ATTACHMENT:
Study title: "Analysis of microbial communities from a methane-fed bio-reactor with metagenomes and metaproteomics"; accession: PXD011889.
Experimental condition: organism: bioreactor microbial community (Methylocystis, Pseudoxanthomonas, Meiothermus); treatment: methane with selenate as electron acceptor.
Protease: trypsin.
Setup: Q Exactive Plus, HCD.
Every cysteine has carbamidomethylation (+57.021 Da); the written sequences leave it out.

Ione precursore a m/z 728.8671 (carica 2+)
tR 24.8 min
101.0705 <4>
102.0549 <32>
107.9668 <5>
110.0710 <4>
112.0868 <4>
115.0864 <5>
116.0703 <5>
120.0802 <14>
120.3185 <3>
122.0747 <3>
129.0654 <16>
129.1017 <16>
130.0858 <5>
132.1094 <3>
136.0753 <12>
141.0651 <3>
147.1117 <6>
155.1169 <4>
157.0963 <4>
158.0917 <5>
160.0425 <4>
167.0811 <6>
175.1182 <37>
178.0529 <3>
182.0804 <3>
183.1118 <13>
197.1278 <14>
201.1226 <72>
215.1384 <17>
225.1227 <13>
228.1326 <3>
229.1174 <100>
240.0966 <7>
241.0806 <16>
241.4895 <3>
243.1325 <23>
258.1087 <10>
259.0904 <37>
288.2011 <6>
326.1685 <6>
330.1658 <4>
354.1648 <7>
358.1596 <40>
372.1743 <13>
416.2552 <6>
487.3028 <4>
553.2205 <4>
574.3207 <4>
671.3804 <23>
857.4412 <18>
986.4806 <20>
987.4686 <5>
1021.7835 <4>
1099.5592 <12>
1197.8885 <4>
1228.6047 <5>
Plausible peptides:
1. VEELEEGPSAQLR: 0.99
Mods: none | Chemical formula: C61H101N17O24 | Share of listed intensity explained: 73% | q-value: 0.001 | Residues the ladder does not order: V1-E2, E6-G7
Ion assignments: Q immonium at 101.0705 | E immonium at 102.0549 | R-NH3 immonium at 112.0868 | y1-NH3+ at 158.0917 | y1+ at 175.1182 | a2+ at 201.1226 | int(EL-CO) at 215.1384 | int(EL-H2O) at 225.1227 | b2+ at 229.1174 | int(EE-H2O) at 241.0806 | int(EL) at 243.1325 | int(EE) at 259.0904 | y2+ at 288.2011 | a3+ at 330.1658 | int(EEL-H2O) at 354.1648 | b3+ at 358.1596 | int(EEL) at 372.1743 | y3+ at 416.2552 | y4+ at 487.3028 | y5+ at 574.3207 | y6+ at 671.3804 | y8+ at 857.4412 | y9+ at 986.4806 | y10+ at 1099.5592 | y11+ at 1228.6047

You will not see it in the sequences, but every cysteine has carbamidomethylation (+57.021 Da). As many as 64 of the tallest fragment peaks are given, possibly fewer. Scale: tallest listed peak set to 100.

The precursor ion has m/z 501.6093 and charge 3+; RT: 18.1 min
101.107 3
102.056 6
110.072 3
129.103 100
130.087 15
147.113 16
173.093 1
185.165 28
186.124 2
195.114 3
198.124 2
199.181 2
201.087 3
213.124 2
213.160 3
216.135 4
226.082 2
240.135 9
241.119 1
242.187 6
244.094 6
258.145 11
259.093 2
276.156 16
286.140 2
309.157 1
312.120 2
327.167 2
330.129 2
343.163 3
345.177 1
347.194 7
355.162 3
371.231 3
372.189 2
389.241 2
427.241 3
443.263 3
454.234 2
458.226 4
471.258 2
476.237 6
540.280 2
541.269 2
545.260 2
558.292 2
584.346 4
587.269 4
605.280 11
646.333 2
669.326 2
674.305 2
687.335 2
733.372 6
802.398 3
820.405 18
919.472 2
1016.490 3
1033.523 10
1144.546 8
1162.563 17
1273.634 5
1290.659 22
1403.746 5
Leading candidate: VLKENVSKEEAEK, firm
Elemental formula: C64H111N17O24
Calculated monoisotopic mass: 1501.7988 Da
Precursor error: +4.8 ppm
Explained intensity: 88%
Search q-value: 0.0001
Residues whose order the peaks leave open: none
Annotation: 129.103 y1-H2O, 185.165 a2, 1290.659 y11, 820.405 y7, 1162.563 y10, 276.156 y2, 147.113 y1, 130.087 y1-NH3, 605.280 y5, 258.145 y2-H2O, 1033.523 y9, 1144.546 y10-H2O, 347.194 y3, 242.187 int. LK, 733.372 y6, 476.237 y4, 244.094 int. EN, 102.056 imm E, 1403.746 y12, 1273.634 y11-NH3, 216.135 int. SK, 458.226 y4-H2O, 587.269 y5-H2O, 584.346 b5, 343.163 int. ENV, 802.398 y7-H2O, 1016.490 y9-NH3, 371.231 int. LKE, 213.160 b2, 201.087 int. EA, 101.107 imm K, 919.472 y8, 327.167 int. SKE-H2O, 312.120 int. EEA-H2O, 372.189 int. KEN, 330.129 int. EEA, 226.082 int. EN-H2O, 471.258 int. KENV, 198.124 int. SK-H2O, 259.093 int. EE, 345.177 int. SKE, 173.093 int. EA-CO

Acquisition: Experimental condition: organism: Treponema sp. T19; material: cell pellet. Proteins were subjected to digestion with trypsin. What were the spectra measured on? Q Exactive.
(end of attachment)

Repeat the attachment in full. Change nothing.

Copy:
Study title: "Analysis of microbial communities from a methane-fed bio-reactor with metagenomes and metaproteomics"; accession: PXD011889.
Experimental condition: organism: bioreactor microbial community (Methylocystis, Pseudoxanthomonas, Meiothermus); treatment: methane with selenate as electron acceptor.
Protease: trypsin.
Setup: Q Exactive Plus, HCD.
Every cysteine has carbamidomethylation (+57.021 Da); the written sequences leave it out.

Ione precursore a m/z 728.8671 (carica 2+)
tR 24.8 min
101.0705 <4>
102.0549 <32>
107.9668 <5>
110.0710 <4>
112.0868 <4>
115.0864 <5>
116.0703 <5>
120.0802 <14>
120.3185 <3>
122.0747 <3>
129.0654 <16>
129.1017 <16>
130.0858 <5>
132.1094 <3>
136.0753 <12>
141.0651 <3>
147.1117 <6>
155.1169 <4>
157.0963 <4>
158.0917 <5>
160.0425 <4>
167.0811 <6>
175.1182 <37>
178.0529 <3>
182.0804 <3>
183.1118 <13>
197.1278 <14>
201.1226 <72>
215.1384 <17>
225.1227 <13>
228.1326 <3>
229.1174 <100>
240.0966 <7>
241.0806 <16>
241.4895 <3>
243.1325 <23>
258.1087 <10>
259.0904 <37>
288.2011 <6>
326.1685 <6>
330.1658 <4>
354.1648 <7>
358.1596 <40>
372.1743 <13>
416.2552 <6>
487.3028 <4>
553.2205 <4>
574.3207 <4>
671.3804 <23>
857.4412 <18>
986.4806 <20>
987.4686 <5>
1021.7835 <4>
1099.5592 <12>
1197.8885 <4>
1228.6047 <5>
Plausible peptides:
1. VEELEEGPSAQLR: 0.99
Mods: none | Chemical formula: C61H101N17O24 | Share of listed intensity explained: 73% | q-value: 0.001 | Residues the ladder does not order: V1-E2, E6-G7
Ion assignments: Q immonium at 101.0705 | E immonium at 102.0549 | R-NH3 immonium at 112.0868 | y1-NH3+ at 158.0917 | y1+ at 175.1182 | a2+ at 201.1226 | int(EL-CO) at 215.1384 | int(EL-H2O) at 225.1227 | b2+ at 229.1174 | int(EE-H2O) at 241.0806 | int(EL) at 243.1325 | int(EE) at 259.0904 | y2+ at 288.2011 | a3+ at 330.1658 | int(EEL-H2O) at 354.1648 | b3+ at 358.1596 | int(EEL) at 372.1743 | y3+ at 416.2552 | y4+ at 487.3028 | y5+ at 574.3207 | y6+ at 671.3804 | y8+ at 857.4412 | y9+ at 986.4806 | y10+ at 1099.5592 | y11+ at 1228.6047

You will not see it in the sequences, but every cysteine has carbamidomethylation (+57.021 Da). As many as 64 of the tallest fragment peaks are given, possibly fewer. Scale: tallest listed peak set to 100.

The precursor ion has m/z 501.6093 and charge 3+; RT: 18.1 min
101.107 3
102.056 6
110.072 3
129.103 100
130.087 15
147.113 16
173.093 1
185.165 28
186.124 2
195.114 3
198.124 2
199.181 2
201.087 3
213.124 2
213.160 3
216.135 4
226.082 2
240.135 9
241.119 1
242.187 6
244.094 6
258.145 11
259.093 2
276.156 16
286.140 2
309.157 1
312.120 2
327.167 2
330.129 2
343.163 3
345.177 1
347.194 7
355.162 3
371.231 3
372.189 2
389.241 2
427.241 3
443.263 3
454.234 2
458.226 4
471.258 2
476.237 6
540.280 2
541.269 2
545.260 2
558.292 2
584.346 4
587.269 4
605.280 11
646.333 2
669.326 2
674.305 2
687.335 2
733.372 6
802.398 3
820.405 18
919.472 2
1016.490 3
1033.523 10
1144.546 8
1162.563 17
1273.634 5
1290.659 22
1403.746 5
Leading candidate: VLKENVSKEEAEK, firm
Elemental formula: C64H111N17O24
Calculated monoisotopic mass: 1501.7988 Da
Precursor error: +4.8 ppm
Explained intensity: 88%
Search q-value: 0.0001
Residues whose order the peaks leave open: none
Annotation: 129.103 y1-H2O, 185.165 a2, 1290.659 y11, 820.405 y7, 1162.563 y10, 276.156 y2, 147.113 y1, 130.087 y1-NH3, 605.280 y5, 258.145 y2-H2O, 1033.523 y9, 1144.546 y10-H2O, 347.194 y3, 242.187 int. LK, 733.372 y6, 476.237 y4, 244.094 int. EN, 102.056 imm E, 1403.746 y12, 1273.634 y11-NH3, 216.135 int. SK, 458.226 y4-H2O, 587.269 y5-H2O, 584.346 b5, 343.163 int. ENV, 802.398 y7-H2O, 1016.490 y9-NH3, 371.231 int. LKE, 213.160 b2, 201.087 int. EA, 101.107 imm K, 919.472 y8, 327.167 int. SKE-H2O, 312.120 int. EEA-H2O, 372.189 int. KEN, 330.129 int. EEA, 226.082 int. EN-H2O, 471.258 int. KENV, 198.124 int. SK-H2O, 259.093 int. EE, 345.177 int. SKE, 173.093 int. EA-CO

Acquisition: Experimental condition: organism: Treponema sp. T19; material: cell pellet. Proteins were subjected to digestion with trypsin. What were the spectra measured on? Q Exactive.